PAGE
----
Colombia could soon see high speed, reliable broadband across its most remote island and jungle regions thanks to a new constellation of satellites launched this week.
A rocket successfully lifted off from a spaceport in Kourou, French Guiana at about 4PM local time on Thursday, and the four satellites aboard will bring global coverage to the “space Internet” network of space start-up company, O3b.
“In a few weeks, we will be able to offer services to Colombia,” Omar Trujillo, O3b’s vice-president for Africa and Latin America told Colombia Reports from the launch site.
Trujillo said the company had been talking to service providers and governments in Colombia for the better part of two years and that Leticia, located deep in Colombia’s Amazon region, looked set to be the first place to benefit from the new service.
|“Internet is no longer a luxury. It’s essential for both business and education.”|
Internet from Mid-Earth orbit to the Amazon
“Before, its been fairly hard to get reliable, fast Internet in this remote region,” said Trujillo, who originally is from Bogota.
Soon, according to Trujillo, users there will be able to have a connection that runs to a base station in the city, up to one of the constellation of communications satellites and then back down to a major hub like Bogota or Miami.
According to Internet speed test site Ookla, Colombia’s average download speed is 6 MB per second, but according to O3b, they will be providing up to 1.5 GB per second, a speed that comparable to low-end fiber-optic cable Internet in developed countries.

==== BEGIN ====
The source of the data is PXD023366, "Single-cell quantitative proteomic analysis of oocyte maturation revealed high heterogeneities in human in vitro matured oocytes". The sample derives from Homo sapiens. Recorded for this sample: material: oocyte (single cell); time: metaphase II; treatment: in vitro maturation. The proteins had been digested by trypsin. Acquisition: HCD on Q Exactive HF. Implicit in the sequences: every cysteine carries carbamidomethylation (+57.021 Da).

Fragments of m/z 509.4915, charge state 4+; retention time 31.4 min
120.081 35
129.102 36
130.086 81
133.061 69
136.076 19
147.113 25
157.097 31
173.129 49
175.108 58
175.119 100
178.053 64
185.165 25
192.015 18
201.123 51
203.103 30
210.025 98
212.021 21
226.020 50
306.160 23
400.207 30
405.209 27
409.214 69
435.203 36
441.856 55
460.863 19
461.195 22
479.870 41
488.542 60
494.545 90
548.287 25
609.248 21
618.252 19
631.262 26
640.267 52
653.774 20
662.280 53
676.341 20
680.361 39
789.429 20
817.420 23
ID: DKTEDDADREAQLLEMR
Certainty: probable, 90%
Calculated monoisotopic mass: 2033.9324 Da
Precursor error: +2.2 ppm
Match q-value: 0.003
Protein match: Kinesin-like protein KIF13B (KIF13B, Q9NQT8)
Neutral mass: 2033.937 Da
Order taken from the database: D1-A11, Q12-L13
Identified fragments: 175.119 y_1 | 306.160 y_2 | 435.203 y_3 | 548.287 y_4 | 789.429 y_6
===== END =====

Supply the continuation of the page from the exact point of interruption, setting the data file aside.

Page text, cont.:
Because O3b is a “wholesale” provider, rather than straight to the producer, it will be up to the government or the utility companies to determine the speed and price that is actually delivered to the customer.
Colombia’s government already has a program called Vive Digital which aims to bring Internet to all Colombians. It is not yet known whether the O3b satellites could be part of that mix.
Despite strong economic growth, a lack of infrastrucuture, including communications infrastrucutue, continues to constrain growth, according to a 2014 report by the World Bank.
“Internet is no longer a luxury. It’s essential for both business and education,” Trujillo said.
Trujillo also said that the company had also been in discussions to bring a connection to Providencia in Colombia’s Caribbean islands.
Finnish space journalist Jari Makinen told Colombia Reports that O3b’s mid-earth orbit was about the same as the current constellation of GPS satellites.
“The middle orbit (around 5,000 miles) is an interesting concept and the satellite technology is definitely good for countries with mountains or bad/old/no-existing telecom infrastructure,” he said.
O3b, established in 2007, started to offer service to parts of Asia, Africa, and the Caribbean earlier this year, but the latest successful launch means they now have global coverage.
The company name, O3B, means “the other three billion,” representing the 3 billion people on the planet who don’t have access to high speed internet, whom the company wants to serve.
Video: Rocket launch successful
- About O3b (O3b website)
- Interivew with Omar Trujillo (Colombia Reports)
- Interview with Jari Makinen (Colombia Reports)